Massachusetts telecom licensing bill stalled

The licensing of telecommunications installers in Massachusetts is shelved--for now. House Bill 2288, which proposed the licensing, had not made it out of committee when the legislative session ended July 31, 1998.

--Catherine Varmazis

The licensing of telecommunications installers in Massachusetts is shelved--for now. House Bill 2288, which proposed the licensing, had not made it out of committee when the legislative session ended July 31, 1998.

But the fight is not over for opponents of the bill because it will likely be reintroduced next January when the legislature reconvenes. The intervening period, according to Phil Milan, president of Neponset Telecom Co. Inc. (Boston) and the Massachusetts Telecommunications Contractors Association (mtca), just gives both sides more time to reorganize.

The mtca opposes H2288 because it would give the Board of Electrical Examiners jurisdiction over telecommunications professionals. "If we are to be licensed," says Milan, "we want to control our own destiny." The telecommunications industry is already being usurped by the electrical groups, according to Milan, who cites the example of nurse call systems. "Two years ago, the Board of Electrical Examiners placed nurse call systems--historically a communications function--under the realm of electricians. Nobody had died--there was no evidence of a system failure. In fact, these systems are among the most tested in the industry. They are highly sophisticated, microprocessor-based systems--they`re data, not electricity." Nevertheless, telecommunications installers are now prohibited from installing these systems.

The Rhode Island model

"When the legislature reconvenes," Milan says, "we have sponsors who will introduce our own proposed legislation as an alternative to H2288." The proposal is based on the telecommunications licensing law that was passed in 1994 in Rhode Island. In that state, the law recognizes four basic categories: data, sound, video, and voice. According to Jeff Deckman, president and chief executive of SyNet Inc. (Warwick, RI), who was instrumental in getting the law passed, "We wanted to create licensing that wouldn`t force someone to learn unnecessary information to be able to get licensed in his area of expertise. The technologies are really different, especially video and data, so we didn`t want to force an installer who only wanted to install video systems to have to learn about data. He can get licensed in just one or any combination of areas."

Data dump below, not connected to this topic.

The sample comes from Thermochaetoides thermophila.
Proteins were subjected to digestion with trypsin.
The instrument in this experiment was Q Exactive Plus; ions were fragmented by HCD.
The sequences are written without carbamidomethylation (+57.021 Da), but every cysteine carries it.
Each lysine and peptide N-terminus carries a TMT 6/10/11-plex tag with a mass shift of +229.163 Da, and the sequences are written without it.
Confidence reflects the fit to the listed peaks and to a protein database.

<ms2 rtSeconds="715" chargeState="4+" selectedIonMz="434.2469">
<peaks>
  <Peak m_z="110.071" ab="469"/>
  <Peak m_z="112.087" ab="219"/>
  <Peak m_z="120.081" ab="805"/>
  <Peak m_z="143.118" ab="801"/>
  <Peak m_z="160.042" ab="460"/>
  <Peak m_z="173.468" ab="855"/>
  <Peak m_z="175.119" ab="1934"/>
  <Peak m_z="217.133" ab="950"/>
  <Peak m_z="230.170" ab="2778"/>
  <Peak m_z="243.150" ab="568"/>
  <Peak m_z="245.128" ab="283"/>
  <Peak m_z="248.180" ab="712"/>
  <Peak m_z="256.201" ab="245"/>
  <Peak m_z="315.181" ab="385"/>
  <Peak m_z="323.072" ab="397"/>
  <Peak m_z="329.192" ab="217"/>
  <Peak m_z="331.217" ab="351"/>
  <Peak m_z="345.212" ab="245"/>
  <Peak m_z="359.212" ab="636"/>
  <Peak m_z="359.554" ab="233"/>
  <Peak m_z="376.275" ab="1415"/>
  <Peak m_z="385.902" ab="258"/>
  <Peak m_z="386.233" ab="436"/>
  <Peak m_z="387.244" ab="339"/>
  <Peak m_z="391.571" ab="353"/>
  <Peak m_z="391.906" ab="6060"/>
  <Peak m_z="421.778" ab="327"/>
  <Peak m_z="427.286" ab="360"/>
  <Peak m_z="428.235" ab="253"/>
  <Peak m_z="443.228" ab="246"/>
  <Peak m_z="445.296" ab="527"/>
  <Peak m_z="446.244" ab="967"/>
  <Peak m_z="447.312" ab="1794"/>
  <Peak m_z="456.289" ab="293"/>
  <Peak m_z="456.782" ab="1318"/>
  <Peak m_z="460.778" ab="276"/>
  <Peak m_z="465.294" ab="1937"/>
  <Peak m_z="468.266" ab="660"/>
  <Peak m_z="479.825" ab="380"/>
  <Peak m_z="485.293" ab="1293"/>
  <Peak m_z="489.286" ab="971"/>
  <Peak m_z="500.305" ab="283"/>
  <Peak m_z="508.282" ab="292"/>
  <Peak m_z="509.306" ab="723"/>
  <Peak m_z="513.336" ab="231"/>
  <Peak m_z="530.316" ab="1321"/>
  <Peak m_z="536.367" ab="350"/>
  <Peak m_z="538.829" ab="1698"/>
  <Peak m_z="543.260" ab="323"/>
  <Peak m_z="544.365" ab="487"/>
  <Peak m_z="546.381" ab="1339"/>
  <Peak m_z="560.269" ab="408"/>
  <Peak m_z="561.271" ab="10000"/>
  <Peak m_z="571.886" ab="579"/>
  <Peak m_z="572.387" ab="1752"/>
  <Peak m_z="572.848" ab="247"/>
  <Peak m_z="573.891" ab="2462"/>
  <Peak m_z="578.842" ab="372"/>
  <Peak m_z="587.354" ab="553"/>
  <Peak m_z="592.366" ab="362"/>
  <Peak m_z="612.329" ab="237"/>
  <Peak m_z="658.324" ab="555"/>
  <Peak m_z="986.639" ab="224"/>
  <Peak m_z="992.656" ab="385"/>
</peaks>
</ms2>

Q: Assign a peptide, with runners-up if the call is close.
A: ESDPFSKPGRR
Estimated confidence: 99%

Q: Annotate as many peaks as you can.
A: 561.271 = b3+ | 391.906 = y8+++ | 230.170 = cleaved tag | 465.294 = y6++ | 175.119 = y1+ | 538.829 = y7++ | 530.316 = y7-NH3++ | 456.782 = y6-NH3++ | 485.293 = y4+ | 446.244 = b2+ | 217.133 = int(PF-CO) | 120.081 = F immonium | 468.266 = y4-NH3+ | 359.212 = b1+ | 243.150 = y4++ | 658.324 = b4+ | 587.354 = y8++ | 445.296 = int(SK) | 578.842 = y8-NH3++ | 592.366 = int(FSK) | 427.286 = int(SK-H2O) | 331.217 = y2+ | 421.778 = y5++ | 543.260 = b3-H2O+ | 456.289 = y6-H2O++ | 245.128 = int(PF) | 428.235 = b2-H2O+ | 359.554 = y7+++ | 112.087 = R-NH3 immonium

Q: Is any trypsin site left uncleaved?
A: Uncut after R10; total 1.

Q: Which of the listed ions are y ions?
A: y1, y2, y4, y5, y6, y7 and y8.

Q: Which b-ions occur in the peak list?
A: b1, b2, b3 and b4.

As a result of the 1994 law, Rhode Island has the only independent telecommunications board in the nation. Composed of seven members who are appointed by the governor for staggered, seven-year terms, the Telecommunications Systems Contractors, Technicians, and Installers Board has been "working terrifically," says Deckman, "because everyone has input into it."

The board represents all sides of the industry. It includes one member from each of the data, sound, video, and voice industries; another member is a licensed contractor in both electrical and telecommunications systems; one represents the electrical inspectors; and another is a member of the state building commission. "Members are union and non-union because we`ve always seen this as an issue of competency, not union versus non-union," asserts Deckman. Referring to the electricians` representation on the board, he says, "The electrical guys have a lot to offer. We didn`t want them controlling the board but we`re not opposed to their having input." The board monitors the activities of telecommunications contractors and technicians, prepares the licensing exam, oversees the administration of the exam, and serves as a hearing board for violations.

To date, 10 states have enacted telecommunications licensing laws, and the movement is gathering momentum. But even where the battle seems to have been won, opponents come back each year "to try to chip away at the law," says Deckman.

Nationwide push

The push to bring telecommunications installers under the jurisdiction of electrical groups is nationwide. "They use the same language and introduce the same proposals state by state across the country," states Milan. To respond to this pressure, a coalition of low-voltage organizations, called the Low Voltage Systems Alliance (lvsa), was announced last month. The lvsa consists of not-for-profit organizations in the alarm, audio, data, voice, video, security, and surveillance industries. Its charter is to share information about legislative matters that affect the low-voltage industries and to create and maintain a regulatory environment that is conducive to the growth of these industries.

Chuck Wilson, executive director of the National Systems Contractors Association (nsca--Cedar Rapids, IA), a member of the lvsa, says the alliance will work to create uniform language that can be used in licensing proposals across the nation. "We will create language that everyone can build on--a boiler-plate model for licensing requirements. The various industries can add a paragraph to it as it relates to their specific sectors." The lvsa will create a level playing field, says Wilson, which "would protect low-voltage workers from being legislated out of work, as almost happened in Massachusetts."

Information on the lvsa is avail-able at www.nsca.org under "Legislation."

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